To explore treatment effects on community structure, we focused on several important groups within the belowground food web, including Collembola, oribatid mites, predatory mites, and other soil-dwelling and surface-active intermediate predators (including centipedes; unidentifiable juvenile spiders; and other small spiders from the Dysderidae, Thomisidae, Linyphiidae, and Gnaphosidae families). Among these groups, Collembola, in particular, are key prey for wolf spiders (31). Through their consumption of detritus and fungi, Collembola and oribatid mites alter soil processes, such as decomposition and nutrient cycling (44); therefore, both have important functional roles within the tundra ecosystem (22). Our analyses of treatment effects on these organisms relied on individual mixed effects models, where the response variable was the average density of a given microarthropod group (i.e., Collembola, oribatid mites, predatory mites, soil-dwelling intermediate predators) from samples taken from the upper organic layer of soil in June and July of the second experimental summer. In the Collembola model only, Collembola order (Entomobrymorpha, Poduromorpha, and Symphypleona) was included as a fixed effect and random effects included study plot nested within experimental block.
We found that there was a significant interactive effect of the wolf spider density and warming treatments on Collembola densities (Fig. 1A and Table 1). Plots across all treatments also contained significantly fewer Collembola from the order Symphypleona than from the orders Entomobryomorpha (P < 0.0001; Table 1) and Poduromorpha (P < 0.0001). Average soil moisture was a marginally significant predictor of Collembola densities, whereby plots with lower soil moisture trended toward having more Collembola (P = 0.063; Table 1). SI Appendix, Table S2 contains the mean ± SE of Collembola density by treatment.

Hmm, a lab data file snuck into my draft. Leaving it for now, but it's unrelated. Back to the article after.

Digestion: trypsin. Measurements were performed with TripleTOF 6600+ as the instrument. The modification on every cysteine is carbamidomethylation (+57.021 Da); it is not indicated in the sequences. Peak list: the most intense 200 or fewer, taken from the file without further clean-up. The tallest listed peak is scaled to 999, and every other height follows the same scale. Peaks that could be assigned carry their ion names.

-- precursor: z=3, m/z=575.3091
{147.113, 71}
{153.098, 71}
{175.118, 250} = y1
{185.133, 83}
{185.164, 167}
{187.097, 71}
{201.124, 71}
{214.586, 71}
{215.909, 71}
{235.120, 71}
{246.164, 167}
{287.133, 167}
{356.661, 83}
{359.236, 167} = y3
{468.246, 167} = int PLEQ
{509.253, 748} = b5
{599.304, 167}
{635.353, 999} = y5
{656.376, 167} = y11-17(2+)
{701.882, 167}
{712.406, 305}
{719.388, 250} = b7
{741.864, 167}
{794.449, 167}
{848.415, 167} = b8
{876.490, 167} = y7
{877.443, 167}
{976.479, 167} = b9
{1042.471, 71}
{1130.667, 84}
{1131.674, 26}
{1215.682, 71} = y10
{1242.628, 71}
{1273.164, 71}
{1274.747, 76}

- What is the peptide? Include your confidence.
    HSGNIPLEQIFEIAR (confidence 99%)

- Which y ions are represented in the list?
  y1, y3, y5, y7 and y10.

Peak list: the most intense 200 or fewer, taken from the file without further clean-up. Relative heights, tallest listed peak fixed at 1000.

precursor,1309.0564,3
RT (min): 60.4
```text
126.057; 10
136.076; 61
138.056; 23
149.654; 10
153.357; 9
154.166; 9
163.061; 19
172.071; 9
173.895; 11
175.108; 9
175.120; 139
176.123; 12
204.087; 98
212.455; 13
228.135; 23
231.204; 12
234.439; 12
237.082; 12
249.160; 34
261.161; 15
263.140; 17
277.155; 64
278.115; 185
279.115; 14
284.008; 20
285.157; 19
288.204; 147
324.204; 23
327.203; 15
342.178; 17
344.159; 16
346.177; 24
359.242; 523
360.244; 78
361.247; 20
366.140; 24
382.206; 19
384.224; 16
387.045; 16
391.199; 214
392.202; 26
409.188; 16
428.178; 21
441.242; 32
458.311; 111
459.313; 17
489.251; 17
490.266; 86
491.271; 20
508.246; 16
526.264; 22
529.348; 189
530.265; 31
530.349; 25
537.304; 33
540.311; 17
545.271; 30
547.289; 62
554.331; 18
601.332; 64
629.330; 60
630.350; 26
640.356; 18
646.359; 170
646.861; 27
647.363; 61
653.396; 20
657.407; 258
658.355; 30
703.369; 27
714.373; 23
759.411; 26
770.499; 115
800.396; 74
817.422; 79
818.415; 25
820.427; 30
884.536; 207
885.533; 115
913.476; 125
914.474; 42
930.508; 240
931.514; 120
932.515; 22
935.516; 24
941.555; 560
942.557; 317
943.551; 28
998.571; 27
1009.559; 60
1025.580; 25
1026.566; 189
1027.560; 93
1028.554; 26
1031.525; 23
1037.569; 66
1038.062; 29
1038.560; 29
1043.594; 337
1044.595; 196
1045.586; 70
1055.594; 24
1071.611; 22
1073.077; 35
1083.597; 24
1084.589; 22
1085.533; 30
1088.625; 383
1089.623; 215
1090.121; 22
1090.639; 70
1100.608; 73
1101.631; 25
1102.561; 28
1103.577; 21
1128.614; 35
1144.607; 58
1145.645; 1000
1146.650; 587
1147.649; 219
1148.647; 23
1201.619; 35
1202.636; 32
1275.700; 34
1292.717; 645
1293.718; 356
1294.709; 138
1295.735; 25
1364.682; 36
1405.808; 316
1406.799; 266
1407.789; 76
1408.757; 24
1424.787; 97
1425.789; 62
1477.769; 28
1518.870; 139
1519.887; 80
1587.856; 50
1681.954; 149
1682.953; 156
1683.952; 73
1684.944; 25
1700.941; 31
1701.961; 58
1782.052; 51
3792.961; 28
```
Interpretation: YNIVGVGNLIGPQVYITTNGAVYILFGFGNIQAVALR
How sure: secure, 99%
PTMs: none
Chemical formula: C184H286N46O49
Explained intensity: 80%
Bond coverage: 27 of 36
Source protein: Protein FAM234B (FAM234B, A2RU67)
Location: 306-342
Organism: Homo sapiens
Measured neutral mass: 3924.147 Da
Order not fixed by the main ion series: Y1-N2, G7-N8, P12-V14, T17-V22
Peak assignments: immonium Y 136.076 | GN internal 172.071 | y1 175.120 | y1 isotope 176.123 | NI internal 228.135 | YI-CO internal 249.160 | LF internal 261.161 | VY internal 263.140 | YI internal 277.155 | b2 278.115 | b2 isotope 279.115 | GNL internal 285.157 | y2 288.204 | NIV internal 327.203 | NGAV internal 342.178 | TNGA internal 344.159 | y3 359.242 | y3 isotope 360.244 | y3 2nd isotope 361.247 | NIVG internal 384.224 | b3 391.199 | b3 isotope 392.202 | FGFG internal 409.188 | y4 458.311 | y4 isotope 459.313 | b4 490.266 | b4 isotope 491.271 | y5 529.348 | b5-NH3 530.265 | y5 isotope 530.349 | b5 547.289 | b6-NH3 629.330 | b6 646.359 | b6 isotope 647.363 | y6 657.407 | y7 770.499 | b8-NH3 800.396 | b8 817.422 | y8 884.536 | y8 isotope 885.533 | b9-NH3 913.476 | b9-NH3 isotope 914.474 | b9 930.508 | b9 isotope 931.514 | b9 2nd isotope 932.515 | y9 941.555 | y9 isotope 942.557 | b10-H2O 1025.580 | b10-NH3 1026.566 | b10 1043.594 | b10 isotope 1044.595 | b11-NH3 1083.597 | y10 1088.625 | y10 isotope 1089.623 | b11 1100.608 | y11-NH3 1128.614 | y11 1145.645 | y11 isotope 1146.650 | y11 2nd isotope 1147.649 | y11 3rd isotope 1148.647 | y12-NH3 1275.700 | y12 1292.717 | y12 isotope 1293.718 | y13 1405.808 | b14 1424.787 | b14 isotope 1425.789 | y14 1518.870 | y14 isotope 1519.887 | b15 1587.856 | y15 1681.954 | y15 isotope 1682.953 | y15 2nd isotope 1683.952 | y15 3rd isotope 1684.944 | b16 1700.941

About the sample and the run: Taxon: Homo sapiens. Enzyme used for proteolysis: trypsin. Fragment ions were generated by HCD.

Fig. 1.
Interactive treatment effects of altered wolf spider densities and warming on Collembola densities (A; individuals per cubic centimeter) and surface-active intermediate predators (B; log average total abundance per plot) within the experimental plots. Blue circles are from ambient temperature plots, and red triangles are from the experimentally warmed plots. Points are mean treatment effects, and error bars are SEs. Full model results are shown in Table 1 and SI Appendix, Table S5.
Table 1.
Effects of wolf spider density and warming treatments on community structure
ResponseFixed effects termsEstimateSEdftP
CollembolaIntercept0.2430.029778.2250.000
 Soil moisture−0.0010.00177−1.8870.063
 Control SD−0.0500.03377−1.5200.133
 High SD−0.0480.03377−1.4540.150
 Warming−0.0640.03377−1.9300.057
 Poduromorpha0.0060.023770.2490.804
 Symphypleona−0.1550.02377−6.8320.000
 Control SD × warming0.0850.046771.8430.069
 High SD × warming0.0980.046772.1320.036
Oribatid mitesIntercept0.9820.202194.8630.000
 Soil moisture−0.0080.00419−1.9360.068
 Control SD0.1070.251190.4250.675
 High SD−0.2030.25319−0.8020.433
 Warming−0.1860.25219−0.7390.469
 Control SD × warming0.1800.355190.5090.617
 High SD × warming0.2860.353190.8100.428
Predatory mitesIntercept0.1340.044193.0360.007
 Soil moisture0.0010.001191.1180.278
 Control SD−0.0950.05519−1.7300.100
 High SD−0.0510.05519−0.9240.367
 Warming−0.0690.05519−1.2530.226
 Control SD × warming0.0930.077191.2020.244
 High SD × warming0.1060.077191.3800.184
Intermediate predatorsIntercept0.0050.002192.7860.012
(soil-dwelling)Soil moisture0.0000.00019−0.5050.620
 Control SD0.0000.002190.0350.972
 High SD0.0010.002190.2470.808
 Warming−0.0010.00219−0.3430.735
 Control SD × warming−0.0020.00319−0.6770.506
 High SD × warming0.0010.003190.4090.687
Intermediate predatorsIntercept0.0260.008193.3840.003
(surface-active)Soil moisture0.0000.00019−2.0030.060
 Control SD0.0170.009191.8060.087
 High SD−0.0060.01019−0.6270.538